“He left and I felt cheap and shocked at my own eagerness,” the woman wrote. “There was no follow-up, no talking it through, no friendship … no love, compassion, kindness.”

About three years later, the woman told three other former students about her experience with Das. They corroborated this.

“She was in tears, and she felt a lot of shame about it, that she’d been manipulated, and that he’d basically groomed her,” one of the former students said. “And she said it was just sex … and it wasn’t even good sex.” 

In a statement, Das denied ever propositioning a student during a private interview.

Das also allegedly had sexual relationships with at least two other women who were his students between 2007 and 2009, according to interviews with the women and written statements by them that were obtained by RNS.

In an interview, one of the women described her first date with Das. He began to kiss her as they sat talking, she said. Then he pulled her onto his lap and they had sex.

Afterward, as Das was leaving, the woman said, he turned to her and asked a question.

“Do you know how many other people would want to be in your position?” she recalled him asking.

“What, for sex with a lama?” she replied.

“No,” he said. “For enlightenment.”

Das said in a statement that he does not recall this relationship

Lama Surya Das speaks in a February 2016 video from the Sivananda Ashram Yoga Retreat in the Bahamas. Video screengrab

The relationship between a spiritual teacher or a spiritual director and the person being directed is based on trust and vulnerability, according to Lisa Fullam, a professor of moral theology at the Santa Clara University Jesuit School of Theology.

In that kind of relationship, Fullam said, the teacher “carries kind of a numinous authority that makes it very hard for any kind of a consensual relationship to be legitimate.”

“The person’s whole spiritual path can be derailed when that kind of trust is abused,” said Fullam, who spoke about the relationships between spiritual teachers and followers in general, not the specific allegations regarding Das’ conduct.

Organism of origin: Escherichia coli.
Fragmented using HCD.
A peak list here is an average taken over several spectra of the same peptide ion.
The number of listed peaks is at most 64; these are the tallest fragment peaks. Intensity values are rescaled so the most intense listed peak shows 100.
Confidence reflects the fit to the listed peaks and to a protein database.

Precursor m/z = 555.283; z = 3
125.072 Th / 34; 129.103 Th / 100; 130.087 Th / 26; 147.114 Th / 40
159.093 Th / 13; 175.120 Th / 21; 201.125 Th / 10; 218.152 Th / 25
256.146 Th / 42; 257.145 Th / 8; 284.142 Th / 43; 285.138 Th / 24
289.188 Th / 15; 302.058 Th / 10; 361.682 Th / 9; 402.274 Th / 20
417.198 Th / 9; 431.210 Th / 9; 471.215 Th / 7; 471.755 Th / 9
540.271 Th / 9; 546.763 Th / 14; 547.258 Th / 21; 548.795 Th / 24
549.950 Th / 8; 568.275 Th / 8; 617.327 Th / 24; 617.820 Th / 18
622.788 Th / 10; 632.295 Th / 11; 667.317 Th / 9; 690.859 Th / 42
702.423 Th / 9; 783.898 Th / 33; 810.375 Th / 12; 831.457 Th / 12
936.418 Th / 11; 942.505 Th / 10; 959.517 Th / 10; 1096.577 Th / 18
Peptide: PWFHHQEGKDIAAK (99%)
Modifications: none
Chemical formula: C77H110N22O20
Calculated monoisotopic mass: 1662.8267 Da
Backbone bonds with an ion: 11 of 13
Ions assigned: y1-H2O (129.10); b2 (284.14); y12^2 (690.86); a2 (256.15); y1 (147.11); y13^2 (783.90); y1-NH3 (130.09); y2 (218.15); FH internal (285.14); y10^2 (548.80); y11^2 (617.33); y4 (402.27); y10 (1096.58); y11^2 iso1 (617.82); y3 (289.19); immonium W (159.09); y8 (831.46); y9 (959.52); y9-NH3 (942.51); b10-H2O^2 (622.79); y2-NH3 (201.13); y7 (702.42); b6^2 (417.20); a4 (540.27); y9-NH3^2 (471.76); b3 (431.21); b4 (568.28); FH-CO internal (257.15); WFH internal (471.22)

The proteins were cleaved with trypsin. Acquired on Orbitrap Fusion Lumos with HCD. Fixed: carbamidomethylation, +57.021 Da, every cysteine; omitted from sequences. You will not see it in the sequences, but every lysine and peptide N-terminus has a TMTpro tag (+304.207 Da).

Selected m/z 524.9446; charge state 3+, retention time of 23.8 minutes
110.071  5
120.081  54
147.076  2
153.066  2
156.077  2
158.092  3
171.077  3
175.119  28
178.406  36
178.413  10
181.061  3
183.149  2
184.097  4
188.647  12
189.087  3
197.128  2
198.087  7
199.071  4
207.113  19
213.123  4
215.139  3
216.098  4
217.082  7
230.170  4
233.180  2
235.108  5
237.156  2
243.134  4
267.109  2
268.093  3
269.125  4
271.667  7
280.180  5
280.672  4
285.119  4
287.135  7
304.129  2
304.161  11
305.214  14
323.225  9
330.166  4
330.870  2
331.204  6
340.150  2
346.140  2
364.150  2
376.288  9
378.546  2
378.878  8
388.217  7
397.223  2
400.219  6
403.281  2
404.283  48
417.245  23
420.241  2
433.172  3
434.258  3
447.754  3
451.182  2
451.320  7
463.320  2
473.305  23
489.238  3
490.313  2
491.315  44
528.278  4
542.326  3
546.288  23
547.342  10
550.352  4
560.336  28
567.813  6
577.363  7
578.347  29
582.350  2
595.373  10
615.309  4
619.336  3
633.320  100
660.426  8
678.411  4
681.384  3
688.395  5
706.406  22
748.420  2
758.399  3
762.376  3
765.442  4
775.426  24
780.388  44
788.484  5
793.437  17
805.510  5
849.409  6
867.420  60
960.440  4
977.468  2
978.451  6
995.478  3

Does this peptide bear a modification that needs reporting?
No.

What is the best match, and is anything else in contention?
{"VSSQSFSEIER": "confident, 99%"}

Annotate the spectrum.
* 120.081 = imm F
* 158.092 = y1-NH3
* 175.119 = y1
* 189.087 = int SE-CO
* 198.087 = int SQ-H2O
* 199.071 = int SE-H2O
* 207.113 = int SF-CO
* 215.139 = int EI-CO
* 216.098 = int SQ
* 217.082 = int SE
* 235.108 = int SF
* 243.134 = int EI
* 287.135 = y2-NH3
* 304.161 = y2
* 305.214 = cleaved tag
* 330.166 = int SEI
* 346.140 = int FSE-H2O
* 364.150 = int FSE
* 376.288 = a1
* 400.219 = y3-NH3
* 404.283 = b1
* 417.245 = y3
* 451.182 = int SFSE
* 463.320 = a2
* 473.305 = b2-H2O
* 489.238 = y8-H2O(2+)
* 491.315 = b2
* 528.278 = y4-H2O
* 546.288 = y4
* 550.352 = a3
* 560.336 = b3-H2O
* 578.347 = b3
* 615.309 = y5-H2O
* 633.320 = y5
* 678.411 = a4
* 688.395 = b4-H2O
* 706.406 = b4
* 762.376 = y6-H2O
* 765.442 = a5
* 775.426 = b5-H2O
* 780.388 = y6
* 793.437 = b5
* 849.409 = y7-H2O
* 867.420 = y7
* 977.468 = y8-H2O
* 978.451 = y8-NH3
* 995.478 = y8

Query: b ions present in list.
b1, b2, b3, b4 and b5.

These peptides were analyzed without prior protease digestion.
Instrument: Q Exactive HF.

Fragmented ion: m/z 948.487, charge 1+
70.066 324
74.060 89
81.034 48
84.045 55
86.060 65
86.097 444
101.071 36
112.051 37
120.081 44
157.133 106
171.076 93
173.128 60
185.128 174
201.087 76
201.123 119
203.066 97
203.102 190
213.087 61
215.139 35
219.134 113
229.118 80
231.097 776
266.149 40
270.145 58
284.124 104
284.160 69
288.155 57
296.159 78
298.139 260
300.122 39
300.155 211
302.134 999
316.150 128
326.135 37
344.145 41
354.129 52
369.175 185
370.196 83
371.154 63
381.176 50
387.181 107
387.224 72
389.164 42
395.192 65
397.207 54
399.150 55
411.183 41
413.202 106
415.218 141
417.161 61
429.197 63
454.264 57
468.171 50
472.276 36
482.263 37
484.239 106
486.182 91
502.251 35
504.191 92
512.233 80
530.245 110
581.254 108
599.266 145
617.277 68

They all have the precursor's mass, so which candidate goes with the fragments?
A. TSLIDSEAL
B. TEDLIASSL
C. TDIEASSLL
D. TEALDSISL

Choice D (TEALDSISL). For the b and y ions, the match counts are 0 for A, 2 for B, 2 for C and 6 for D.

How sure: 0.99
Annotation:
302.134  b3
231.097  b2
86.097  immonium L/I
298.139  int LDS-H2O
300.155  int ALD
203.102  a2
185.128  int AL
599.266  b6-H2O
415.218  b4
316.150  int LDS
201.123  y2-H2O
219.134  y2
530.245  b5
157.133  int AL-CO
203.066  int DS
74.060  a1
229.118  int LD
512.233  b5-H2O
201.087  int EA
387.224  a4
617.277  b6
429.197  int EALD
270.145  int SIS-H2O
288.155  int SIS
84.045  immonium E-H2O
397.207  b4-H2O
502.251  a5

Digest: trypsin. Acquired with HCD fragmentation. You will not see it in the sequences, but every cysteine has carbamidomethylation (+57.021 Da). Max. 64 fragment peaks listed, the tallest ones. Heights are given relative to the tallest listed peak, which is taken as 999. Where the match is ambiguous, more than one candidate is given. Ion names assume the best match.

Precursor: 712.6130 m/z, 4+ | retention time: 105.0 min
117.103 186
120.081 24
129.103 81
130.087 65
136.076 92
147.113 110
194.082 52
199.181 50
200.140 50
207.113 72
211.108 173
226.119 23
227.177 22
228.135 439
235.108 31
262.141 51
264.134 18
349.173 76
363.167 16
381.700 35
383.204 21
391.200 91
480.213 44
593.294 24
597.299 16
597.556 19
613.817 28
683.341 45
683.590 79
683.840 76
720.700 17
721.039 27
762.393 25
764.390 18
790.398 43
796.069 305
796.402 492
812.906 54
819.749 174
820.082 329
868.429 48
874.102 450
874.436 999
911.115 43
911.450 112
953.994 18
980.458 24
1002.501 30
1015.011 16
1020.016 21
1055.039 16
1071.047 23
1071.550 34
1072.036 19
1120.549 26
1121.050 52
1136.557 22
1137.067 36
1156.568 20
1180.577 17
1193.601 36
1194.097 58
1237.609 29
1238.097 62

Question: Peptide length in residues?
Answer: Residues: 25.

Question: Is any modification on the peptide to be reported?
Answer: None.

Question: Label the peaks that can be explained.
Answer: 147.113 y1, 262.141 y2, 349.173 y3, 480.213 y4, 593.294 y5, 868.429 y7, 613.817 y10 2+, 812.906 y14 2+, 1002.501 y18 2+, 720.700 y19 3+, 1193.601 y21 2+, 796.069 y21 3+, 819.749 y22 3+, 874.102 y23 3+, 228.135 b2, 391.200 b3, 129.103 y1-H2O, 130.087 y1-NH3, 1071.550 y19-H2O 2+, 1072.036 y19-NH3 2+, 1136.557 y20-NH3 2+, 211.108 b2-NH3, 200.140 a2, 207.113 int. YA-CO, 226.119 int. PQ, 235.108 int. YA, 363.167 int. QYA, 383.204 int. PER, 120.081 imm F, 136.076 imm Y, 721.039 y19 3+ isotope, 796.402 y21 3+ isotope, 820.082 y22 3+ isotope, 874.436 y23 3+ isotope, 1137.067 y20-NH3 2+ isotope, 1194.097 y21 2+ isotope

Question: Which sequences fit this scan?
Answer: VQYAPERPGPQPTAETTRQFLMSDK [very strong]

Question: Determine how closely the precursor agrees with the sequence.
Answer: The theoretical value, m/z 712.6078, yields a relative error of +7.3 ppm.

Scott Edelstein is the author of “The User’s Guide to Spiritual Teachers” and “Sex and the Spiritual Teacher.” He said that people can sometimes excuse poor behavior by spiritual teachers that would be unthinkable coming from their doctor, counselor or other professional. 

“Is this person doing something that 90% of people would never do? If so, that’s a huge warning sign,” he said.

Responding to concerns

After hearing from Merchasin, the board of the Dzogchen Center hired Laura Harshbarger, an attorney with the Syracuse, New York-based firm Bond, Schoeneck & King, “to listen and advise,” according to Bishoff.

“The board offered through the lawyer for any woman Carol was advising to come before the board and that it would listen to what they had to say and take their concerns seriously. No one stepped forward,” Bishoff said in an email.

Merchasin said the women did not feel comfortable coming forward to the board because they feared reprisals from Das, who is both president of Dzogchen Center and a member of its board of directors, according to the group’s most recent annual report, filed last October.

Merchasin, who previously investigated the allegations against Sakyong Mipham and Shambhala International on behalf of Buddhist Project Sunshine, said that one of the women and a former teacher at the Dzogchen Center came to her after hearing of her involvement in addressing allegations about other Buddhist organizations. Merchasin told RNS that she is not paid nor is she representing the women whose allegations are included in her confidential report.

The board declined to share Harshbarger’s findings with RNS, saying that her report was confidential.

Das has continued to teach at meditation centers across the country and online, but his retreat manager now sits in the room while he gives private interviews. Dzogchen Center has also posted a code of ethics and a policy against harassment and discrimination on its website.

Meanwhile, the five women said that they have struggled with the fallout. One told RNS that she still has trouble trusting Buddhist teachers and meditation groups.

The woman said that this is exactly what Das had told her he was worried about when one of his relationships first came to light in 2008.

“He said, ‘The main thing I’m worried about is if people stop practicing Buddhism because of this. I really don’t want that,’” the woman said. “I think that was one of the most genuine things he ever said to me.” 

Das told RNS that he has adhered to the Dzochen Center’s code of ethics for years and that he has vowed not to repeat the mistakes of the past.   

“In 2009, I did a great deal of soul-searching and requested and received regular counsel from my venerable teachers,” he said in a statement. “I made a vow then never to repeat any mistakes I had made. I am publicly renewing that vow now to ensure that I always strive to live the ethical and altruistic life of the compassionate bodhisattva.”

(Send tips to reporter Joshua Eaton at [email protected].)